This includes an increase in domestic violence, where the stress of job loss, rising unemployment, poverty and drug and alcohol abuse “has a flow effect on violence against women.”
While violence against women has increased worldwide during the pandemic, Parkinson says that Melbourne’s long-term suspension meant that women became more vulnerable by potentially being locked in the house by a perpetrator.
“And the usual support they may have had – like a large family or neighbors, or even formal support – has really been affected by COVID,” she said.
But the experience of the pandemic – which is considered a natural disaster – provides an opportunity to learn and make changes in disaster response for the future.
“We must have more different voices there [including] women and LGBTIQ people who take the decision-making, visible roles, says Parkinson.
“These people are really involved in decision making. And I’m not just talking about women, but about women with gender skills. ”
The Victorian Minister for Women and the Prevention of Domestic Violence, Gabrielle Williams, agrees that the effects of the pandemic have been gendered.
“It is clear that women around the world have been significantly and disproportionately affected by COVID-19, with women bearing even more of the unpaid care responsibilities while being hit hardest by the pandemic’s economic consequences,” she told Al Jazeera.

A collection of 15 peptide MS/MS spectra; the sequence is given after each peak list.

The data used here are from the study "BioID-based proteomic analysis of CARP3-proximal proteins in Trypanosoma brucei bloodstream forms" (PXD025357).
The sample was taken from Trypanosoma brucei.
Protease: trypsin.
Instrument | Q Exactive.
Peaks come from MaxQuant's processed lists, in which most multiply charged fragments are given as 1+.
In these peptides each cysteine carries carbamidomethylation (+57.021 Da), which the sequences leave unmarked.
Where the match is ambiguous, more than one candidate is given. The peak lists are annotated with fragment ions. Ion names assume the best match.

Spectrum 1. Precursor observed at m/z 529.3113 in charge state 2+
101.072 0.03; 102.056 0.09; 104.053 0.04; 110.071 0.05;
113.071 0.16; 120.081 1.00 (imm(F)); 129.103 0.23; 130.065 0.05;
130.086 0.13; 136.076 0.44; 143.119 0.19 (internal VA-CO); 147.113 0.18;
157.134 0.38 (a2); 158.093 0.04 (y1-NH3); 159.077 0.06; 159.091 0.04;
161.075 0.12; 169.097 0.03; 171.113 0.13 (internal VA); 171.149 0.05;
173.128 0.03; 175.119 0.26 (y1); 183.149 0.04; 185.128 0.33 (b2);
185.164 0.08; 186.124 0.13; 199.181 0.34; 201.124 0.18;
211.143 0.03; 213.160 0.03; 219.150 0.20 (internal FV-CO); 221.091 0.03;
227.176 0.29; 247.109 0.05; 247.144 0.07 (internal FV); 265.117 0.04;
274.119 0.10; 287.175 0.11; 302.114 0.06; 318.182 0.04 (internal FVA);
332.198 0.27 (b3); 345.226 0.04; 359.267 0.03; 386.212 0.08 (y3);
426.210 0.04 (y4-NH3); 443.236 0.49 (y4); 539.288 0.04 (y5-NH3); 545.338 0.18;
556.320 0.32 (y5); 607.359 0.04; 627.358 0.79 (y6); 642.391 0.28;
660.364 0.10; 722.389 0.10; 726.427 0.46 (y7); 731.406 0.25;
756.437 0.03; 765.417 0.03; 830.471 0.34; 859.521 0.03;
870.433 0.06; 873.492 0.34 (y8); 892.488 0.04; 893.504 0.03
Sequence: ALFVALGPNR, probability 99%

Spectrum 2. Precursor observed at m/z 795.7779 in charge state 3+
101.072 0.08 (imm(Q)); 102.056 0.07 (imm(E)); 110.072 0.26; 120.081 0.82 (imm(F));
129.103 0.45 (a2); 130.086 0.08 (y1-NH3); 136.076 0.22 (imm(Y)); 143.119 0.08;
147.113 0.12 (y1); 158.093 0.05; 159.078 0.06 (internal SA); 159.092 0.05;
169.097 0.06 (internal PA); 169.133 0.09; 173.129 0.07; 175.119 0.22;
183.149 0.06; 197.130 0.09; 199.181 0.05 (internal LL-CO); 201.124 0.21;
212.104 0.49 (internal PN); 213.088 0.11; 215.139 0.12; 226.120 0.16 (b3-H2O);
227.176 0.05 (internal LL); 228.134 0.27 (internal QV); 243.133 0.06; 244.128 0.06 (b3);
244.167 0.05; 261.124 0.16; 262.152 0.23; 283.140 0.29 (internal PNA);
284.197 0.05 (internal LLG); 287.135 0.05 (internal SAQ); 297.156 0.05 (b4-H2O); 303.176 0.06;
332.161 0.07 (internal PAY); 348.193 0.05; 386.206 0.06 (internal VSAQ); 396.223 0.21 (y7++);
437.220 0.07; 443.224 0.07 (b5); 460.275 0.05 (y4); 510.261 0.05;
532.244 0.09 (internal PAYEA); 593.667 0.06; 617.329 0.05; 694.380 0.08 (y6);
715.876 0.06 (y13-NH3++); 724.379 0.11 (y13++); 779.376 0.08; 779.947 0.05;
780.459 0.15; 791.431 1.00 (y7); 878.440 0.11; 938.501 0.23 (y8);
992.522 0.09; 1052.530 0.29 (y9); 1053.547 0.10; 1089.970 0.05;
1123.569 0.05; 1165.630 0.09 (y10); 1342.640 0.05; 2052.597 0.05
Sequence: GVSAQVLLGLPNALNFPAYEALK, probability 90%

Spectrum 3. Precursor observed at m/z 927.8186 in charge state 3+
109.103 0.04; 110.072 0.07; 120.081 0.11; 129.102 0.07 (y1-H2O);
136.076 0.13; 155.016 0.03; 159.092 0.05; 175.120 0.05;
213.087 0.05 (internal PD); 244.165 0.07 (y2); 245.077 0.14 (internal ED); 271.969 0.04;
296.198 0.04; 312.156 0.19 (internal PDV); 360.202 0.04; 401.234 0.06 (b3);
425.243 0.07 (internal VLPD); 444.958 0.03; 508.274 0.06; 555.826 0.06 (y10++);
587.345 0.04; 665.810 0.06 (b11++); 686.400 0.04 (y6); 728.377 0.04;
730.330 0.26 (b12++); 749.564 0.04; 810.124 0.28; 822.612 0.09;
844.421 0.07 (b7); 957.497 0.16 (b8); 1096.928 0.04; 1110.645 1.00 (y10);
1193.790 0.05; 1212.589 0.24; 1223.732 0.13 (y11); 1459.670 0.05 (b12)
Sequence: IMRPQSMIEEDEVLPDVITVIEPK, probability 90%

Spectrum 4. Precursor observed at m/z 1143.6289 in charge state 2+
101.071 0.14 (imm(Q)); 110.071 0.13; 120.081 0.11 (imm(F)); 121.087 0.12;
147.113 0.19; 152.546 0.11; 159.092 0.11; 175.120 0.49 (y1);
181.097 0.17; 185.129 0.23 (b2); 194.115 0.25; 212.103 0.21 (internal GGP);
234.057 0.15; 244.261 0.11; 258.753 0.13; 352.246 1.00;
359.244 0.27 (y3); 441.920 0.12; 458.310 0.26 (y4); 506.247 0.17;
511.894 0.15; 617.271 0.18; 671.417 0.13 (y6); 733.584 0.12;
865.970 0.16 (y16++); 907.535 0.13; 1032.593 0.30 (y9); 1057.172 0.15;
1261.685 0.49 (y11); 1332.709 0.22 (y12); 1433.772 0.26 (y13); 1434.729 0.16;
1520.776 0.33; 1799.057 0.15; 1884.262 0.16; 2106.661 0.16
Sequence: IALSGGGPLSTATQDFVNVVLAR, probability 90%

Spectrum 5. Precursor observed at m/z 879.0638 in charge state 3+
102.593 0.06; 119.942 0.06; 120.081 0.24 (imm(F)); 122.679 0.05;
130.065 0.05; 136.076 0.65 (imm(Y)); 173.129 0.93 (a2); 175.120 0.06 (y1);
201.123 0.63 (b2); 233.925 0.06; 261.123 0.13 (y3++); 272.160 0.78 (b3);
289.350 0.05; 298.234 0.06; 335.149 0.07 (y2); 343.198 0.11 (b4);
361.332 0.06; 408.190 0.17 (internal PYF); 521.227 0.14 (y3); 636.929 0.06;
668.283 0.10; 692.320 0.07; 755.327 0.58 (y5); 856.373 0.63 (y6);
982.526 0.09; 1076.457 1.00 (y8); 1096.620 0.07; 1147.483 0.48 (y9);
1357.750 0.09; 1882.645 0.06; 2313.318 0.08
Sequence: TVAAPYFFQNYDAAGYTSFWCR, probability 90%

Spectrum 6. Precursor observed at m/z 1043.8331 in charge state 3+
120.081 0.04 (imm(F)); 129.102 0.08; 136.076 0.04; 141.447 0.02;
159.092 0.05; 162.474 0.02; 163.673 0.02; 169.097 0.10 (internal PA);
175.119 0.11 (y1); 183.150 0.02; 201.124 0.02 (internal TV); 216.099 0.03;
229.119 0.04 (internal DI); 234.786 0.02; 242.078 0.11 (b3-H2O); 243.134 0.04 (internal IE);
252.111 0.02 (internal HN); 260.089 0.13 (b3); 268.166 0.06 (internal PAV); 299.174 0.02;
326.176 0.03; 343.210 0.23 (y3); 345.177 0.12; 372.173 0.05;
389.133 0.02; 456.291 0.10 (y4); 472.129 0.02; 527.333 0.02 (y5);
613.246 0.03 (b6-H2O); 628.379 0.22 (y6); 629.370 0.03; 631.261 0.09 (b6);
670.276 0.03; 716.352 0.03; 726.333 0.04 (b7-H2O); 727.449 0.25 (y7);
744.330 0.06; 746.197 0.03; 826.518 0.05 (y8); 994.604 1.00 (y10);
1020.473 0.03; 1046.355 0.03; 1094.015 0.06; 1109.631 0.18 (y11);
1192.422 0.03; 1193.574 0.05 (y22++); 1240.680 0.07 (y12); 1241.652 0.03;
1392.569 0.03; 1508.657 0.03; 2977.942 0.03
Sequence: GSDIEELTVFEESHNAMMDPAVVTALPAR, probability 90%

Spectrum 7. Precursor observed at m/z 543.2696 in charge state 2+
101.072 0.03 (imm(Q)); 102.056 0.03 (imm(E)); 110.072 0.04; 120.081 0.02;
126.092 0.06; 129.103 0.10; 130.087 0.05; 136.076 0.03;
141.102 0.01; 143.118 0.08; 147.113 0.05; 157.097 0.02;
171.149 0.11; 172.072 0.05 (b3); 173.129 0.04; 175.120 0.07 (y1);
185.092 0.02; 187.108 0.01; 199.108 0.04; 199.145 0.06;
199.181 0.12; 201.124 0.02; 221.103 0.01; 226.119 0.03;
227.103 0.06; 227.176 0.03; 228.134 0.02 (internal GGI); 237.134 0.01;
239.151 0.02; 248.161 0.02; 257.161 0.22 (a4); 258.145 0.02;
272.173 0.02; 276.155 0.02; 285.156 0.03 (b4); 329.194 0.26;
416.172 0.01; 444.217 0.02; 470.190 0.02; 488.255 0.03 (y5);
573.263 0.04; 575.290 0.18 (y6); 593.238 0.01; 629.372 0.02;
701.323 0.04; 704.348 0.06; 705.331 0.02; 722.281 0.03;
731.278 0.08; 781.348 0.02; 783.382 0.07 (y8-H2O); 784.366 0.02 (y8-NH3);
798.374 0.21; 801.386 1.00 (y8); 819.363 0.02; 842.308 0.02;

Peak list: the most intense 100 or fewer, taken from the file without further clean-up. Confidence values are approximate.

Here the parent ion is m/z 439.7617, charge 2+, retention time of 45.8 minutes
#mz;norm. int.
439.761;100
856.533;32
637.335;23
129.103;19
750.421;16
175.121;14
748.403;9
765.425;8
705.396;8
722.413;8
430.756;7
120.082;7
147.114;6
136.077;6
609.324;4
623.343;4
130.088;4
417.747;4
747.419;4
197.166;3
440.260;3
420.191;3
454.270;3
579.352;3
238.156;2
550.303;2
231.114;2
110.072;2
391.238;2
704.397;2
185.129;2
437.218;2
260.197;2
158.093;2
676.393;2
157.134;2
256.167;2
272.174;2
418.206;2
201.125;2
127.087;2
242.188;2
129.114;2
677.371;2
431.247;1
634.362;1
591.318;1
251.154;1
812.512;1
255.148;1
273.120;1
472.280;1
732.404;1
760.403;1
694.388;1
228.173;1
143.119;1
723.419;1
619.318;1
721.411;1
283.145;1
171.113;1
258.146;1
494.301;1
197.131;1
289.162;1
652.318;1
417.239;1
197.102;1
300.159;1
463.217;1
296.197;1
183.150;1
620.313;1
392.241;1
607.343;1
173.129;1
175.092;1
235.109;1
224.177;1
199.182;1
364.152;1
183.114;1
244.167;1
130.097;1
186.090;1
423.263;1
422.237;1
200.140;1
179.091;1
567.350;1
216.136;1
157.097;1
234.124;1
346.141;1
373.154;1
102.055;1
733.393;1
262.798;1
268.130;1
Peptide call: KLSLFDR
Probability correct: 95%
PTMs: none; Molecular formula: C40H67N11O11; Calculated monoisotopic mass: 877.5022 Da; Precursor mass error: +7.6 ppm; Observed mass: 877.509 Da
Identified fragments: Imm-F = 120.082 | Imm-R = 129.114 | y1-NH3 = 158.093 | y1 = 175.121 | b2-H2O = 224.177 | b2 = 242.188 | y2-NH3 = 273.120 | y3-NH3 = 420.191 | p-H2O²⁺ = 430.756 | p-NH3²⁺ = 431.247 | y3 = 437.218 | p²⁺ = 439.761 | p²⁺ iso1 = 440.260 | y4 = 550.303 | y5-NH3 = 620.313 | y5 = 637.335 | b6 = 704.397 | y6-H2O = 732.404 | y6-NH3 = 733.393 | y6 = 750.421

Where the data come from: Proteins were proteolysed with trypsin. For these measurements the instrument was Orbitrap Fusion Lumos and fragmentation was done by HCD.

In response to the increase in domestic violence, Williams says the government has increased the response to domestic violence services, including increased online and telephone help and identified domestic violence in test sites and health services.
“We know that domestic violence can occur in any society, and access to culturally and linguistically appropriate support is crucial – that’s why we invest in specialist services, programs and support services,” she said.
In March this year, Victoria became the first Australian state to introduce a gender equality law, which aims to address the structural inequalities that women experience, both economically and socially.
When the shutdown ended, Shemsiya told Al Jazeera that although she feels happy for the support from her children’s school and the success of her African homeschooling project, she also hopes the government will reach out to migrant and refugee families to ask what may be learned. of the lockdown experience.
“I can hear a lot of struggle, many complaints in many families,” she said. “It is very important to interview families and find out what happened. The pressure is not only on parents, it is also on children. ”